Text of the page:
Health Insurance: What is a Referral?

Doctor giving business card to patient in clinic office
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A referral is a special kind of pre-approval that individual health plan members -- primarily those with HMOs -- must obtain from their chosen primary care physician before seeing a specialist or another doctor within the same network.

Some plans require the referral to be in writing directly from the doctor, while others will accept a phone call from your primary care physician.

In order to make sure that everything is in order regarding seeing a specialist, you should be proactive, and make sure that your insurer has received a referral before you make an appointment with your specialist.

That will you will know that your visit to the specialist will be covered under your health care plan.

Referrals and HMO

Health maintenance organizations, or HMO’s, require an individual to select a primary care physician. The primary care physician is then responsible for managing all of that individual’s health care going forward. The primary care physician becomes responsible for making recommendations as far as courses of treatment, specialist visits, medications, and more. The primary care physician also provides referrals for any other necessary services or specialist visits within the network. These referrals allow you to go see another doctor or a specialist within the health plan’s network.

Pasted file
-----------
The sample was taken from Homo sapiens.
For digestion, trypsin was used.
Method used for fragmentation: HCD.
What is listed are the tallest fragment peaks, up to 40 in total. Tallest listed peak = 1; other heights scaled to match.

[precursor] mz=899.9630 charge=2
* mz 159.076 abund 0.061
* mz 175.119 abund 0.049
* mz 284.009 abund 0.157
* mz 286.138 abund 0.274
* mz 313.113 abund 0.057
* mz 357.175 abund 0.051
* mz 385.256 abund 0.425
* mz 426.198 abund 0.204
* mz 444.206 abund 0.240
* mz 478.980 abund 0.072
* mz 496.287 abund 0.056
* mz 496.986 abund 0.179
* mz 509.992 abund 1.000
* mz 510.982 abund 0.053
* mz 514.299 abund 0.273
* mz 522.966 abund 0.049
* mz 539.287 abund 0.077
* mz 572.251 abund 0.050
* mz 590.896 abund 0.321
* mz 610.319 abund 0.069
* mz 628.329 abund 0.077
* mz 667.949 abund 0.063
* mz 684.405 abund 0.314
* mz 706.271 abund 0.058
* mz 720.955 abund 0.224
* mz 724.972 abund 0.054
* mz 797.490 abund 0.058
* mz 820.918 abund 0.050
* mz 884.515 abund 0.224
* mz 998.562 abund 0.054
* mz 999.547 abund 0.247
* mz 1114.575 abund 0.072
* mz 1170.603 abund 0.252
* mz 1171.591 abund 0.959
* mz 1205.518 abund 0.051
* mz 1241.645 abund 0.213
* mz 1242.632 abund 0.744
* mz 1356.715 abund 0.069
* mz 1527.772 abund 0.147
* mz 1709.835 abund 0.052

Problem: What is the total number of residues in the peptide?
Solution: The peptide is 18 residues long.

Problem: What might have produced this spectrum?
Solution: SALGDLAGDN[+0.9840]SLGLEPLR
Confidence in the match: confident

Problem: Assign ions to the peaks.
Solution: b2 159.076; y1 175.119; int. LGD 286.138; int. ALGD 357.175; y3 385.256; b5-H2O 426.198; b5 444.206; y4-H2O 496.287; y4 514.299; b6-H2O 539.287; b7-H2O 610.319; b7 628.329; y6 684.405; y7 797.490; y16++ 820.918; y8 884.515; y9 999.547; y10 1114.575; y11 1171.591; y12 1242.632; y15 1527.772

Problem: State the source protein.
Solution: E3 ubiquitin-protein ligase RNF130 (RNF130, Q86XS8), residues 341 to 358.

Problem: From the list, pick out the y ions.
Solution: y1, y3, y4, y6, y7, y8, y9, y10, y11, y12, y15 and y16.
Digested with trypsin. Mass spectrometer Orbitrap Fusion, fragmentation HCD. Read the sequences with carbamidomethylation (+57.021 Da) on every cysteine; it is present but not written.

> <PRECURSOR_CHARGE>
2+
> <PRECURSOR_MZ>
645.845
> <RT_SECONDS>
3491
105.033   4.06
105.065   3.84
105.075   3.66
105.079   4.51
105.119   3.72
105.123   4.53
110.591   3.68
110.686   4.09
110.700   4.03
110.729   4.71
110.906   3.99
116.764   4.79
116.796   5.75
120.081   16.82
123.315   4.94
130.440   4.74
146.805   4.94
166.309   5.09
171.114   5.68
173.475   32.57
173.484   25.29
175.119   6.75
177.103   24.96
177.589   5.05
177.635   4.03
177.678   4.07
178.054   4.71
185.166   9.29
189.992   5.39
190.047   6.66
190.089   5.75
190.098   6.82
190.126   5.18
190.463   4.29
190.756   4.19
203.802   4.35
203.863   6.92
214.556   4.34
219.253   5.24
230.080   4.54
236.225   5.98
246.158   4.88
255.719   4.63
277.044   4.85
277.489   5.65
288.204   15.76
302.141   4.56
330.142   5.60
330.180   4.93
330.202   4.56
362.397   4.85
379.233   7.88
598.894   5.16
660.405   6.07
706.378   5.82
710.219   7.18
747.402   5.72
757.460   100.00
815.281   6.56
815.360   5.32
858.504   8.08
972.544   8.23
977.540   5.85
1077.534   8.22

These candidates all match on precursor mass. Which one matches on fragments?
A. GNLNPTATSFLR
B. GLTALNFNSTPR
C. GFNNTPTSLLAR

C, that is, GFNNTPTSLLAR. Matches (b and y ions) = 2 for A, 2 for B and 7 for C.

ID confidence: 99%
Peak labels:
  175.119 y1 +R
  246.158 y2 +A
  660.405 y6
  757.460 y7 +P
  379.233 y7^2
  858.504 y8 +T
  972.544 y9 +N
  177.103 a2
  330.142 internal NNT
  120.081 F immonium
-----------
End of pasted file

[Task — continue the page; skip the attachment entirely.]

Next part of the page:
If you do not have a referral from your primary care physician, or you decide to go to a different doctor outside of your health plan’s network, you will most likely have to pay all or most of the cost for that care, as it will not be covered by the HMO.

An HMO typically only covers visits within the network

Referrals and PPO

Referrals are not necessary in a PPO. A preferred provider organization is a health plan that has contracts with a wide network of "preferred" providers. You are able to choose your care or service out of the network. Unlike a health maintenance organization, in a PPO you do not need to select a primary care physician and you do not need referrals to see other providers in the network.


Insurance payment for services within a designated network varies between HMOs and PPOs.


HMO: With a HMO, the only charges you should face for in-network services are copayments, and other services such as procedures and prescriptions.

PPO: In most PPO networks the only charge you will be responsible for is the copayment. However, some particular PPOs have an annual deductable for services, both in network or out of network.


HMO: In a HMO, you are typically not covered for any out-of-network services.

PPO: In a PPO, if you choose to go outside of the network for your care, you will need to pay the provider initially, and then get reimbursed by the PPO. You also may have to pay an annual deductible and coinsurance.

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